Trinity Baptist Church at the corner of Druid Hill Avenue and McMechen Street tells the story of Baltimore's connections to the national civil rights movement and radical Black activism in the early twentieth century.
One of the church's influential early activist leaders was Reverend Garnett Russell Waller. In July 1905, Waller joined fellow activists W.E.B. Du Bois, William Monroe Trotter at the Erie Beach Hotel in Ontario, Canada in founding the Niagara Movement—a new civil rights organization that ultimately developed into the NAACP.
Trinity Baptist Church was then located at Charles and 20th Streets and Waller, who served as the Niagara Movement’s Maryland secretary, lived nearby at 325 E. 23rd Street. James Robert Lincoln Diggs, educator and succeeded Waller as pastor of Trinity Baptist Church beginning around early 1915. Diggs shared Waller's commitment to activism and was also a participant in the 1905 founding of the Niagara Movement.
In 1918, Diggs helped to establish the Baltimore chapter of the Universal Negro Improvement Association and African Communities League (UNIA-ACL) in 1918. The UNIA-ACL was first established in Ohio in 1914 by Marcus Garvey, a Jamaican-born activist. Diggs was close with Garvey and presided over his marriage to Amy Jacques Garvey in 1922.
In May 1920, Diggs led the congregation's move to Druid Hill Avenue after the congregation purchased the 1872 St. Paul's English Evangelical Lutheran Church for $40,000. The church quickly put their new building to work—hosting the 1920 annual convention for the National Equal Rights League in October. The conference was presided over by Rev. J. H. Taylor, secretary of the Maryland Association for Social Service, with speakers including founding member Monroe Trotter, lawyer Nathan S. Taylor from Chicago, and Trinity’s own Rev. Diggs.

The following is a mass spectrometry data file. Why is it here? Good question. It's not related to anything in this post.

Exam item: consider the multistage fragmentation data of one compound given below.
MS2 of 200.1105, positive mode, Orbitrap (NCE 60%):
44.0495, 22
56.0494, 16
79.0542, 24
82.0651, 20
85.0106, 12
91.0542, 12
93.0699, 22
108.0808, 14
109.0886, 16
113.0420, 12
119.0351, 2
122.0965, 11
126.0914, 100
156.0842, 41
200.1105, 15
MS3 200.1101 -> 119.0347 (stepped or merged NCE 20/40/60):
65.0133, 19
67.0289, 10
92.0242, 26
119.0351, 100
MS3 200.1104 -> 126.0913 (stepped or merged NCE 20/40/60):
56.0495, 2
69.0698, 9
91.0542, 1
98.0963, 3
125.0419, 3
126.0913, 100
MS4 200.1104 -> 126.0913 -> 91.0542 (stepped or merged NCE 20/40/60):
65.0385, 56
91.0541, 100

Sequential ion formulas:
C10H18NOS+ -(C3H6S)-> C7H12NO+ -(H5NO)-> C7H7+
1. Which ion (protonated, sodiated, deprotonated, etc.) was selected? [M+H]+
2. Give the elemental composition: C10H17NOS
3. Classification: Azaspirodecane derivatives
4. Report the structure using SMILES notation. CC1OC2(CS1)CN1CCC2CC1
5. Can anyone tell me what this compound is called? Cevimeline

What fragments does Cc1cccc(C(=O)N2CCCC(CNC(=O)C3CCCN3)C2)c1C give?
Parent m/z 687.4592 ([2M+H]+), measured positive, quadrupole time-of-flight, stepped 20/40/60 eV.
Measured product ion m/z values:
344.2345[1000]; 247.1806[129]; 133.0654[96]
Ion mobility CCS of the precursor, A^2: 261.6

The church also served as a center for local activism. For example, on February 1, 1921, 500 people gathered at Trinity Baptist Church at Druid Hill Avenue and Mosher Street to protest the release of a white man, Harry Feldenheimer, on a $500 bail soon after police arrested him for an attempted assault on a 10-year-old black girl named Esther Short. The Afro-American reported that participants in the meeting criticized the “brutality of the local police, exclusion of qualified men from the police force and from juries in the city, and the Jim Crow arrangements for colored people in the Criminal and Juvenile Courts.”
Regrettably, Diggs health began to decline around the fall of 1922 and he soon entered a hospital. On April 14, 1923, he died at home and was buried in Mount Auburn Cemetery. Rev. Garnett R. Waller died in Baltimore in 1941 but the church both individuals supported continues to this day.